25 February, 2022
Image: Michael Tewelde/FAO
Quote of the Week:
"Bukavu, the provincial capital that hugs the shores of Lake Kivu, has one of the highest reported incidences of gender-based violence (GBV) in the world.

South Kivu’s economy is precarious and there are limited employment opportunities for both women and men. Following years of civil war, many public institutions remain weak, compounding already high rates of poverty and instability motivated by a thriving trade in precious minerals.

Gender-based violence (GBV) can be physical and sexual violence against people who diverge from their society’s ‘rules’ about what it means to be male or female. It can also include emotional and economic acts of harm, as well as sexual exploitation, abuse, and harassment.

Samantha warns that GBV can have far-reaching effects for food security and agriculture by:
  • reducing on- and off-farm capacity
  • restricting access to extension and community support
  • increasing household costs
  • preventing participation in markets, community enterprises, and savings and loans groups
  • reducing economic output
  • contributing to decreased productivity.
In many cases, Dr. Bullock says, “we might forget that we’re working with individuals that are part of a household, a family network. Often, the actions taken with an individual don’t stop there. It’s really important to think about these relationships that can support or hinder a project’s intended outcomes.”"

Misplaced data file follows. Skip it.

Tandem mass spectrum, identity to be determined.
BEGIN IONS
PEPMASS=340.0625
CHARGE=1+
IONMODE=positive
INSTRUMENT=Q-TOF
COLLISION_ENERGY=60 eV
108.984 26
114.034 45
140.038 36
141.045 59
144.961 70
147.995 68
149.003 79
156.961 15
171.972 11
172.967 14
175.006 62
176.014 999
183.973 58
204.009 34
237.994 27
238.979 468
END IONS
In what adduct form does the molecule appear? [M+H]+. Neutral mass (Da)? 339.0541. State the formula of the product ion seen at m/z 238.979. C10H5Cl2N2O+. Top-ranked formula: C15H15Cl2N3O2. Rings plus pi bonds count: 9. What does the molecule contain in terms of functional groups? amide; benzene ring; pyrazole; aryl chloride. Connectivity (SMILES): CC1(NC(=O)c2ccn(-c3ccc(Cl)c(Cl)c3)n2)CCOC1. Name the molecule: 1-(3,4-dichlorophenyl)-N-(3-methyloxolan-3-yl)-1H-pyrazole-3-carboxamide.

...and finally, some food for thought

"To this end, the researchers analyzed the relationship between access to modern energy and fertility based on panel data synthesized from 155 Demographic and Health Surveys spanning a period of 26 years. Controlling for other determinants, the results show that access to electricity and modern cooking fuels, along with education, negatively affect fertility. The results further indicate that energy and education effects are complementary and strongest in regions with initially high fertility rates.

“We found that switching to modern fuels like gas or electricity not only improves health, it also relieves women of the need to have many children, to do time-consuming housework like fetching firewood, or cook on open fires. This frees up time to seek information and education and eventually helps women realize their reproductive rights. This is a direct line connecting the switch from modern energies to the demographic transition,” explains Camille Belmin, lead author of the study and a researcher at the Potsdam Institute for Climate Impact Research (PIK)."

– ​​Roman Hoffmann and Ansa Heyl, International Institute for Applied Systems Analysis (IIASA)


Advancing Women in Agriculture through Research and Education (AWARE) is an initiative by the Department of Global Development in the College of Agriculture and Life Sciences at Cornell University to engage a community focused on empowering women in agriculture. AWARE believes that empowering women as an underserved group holds the greatest potential to make significant impacts in agricultural development.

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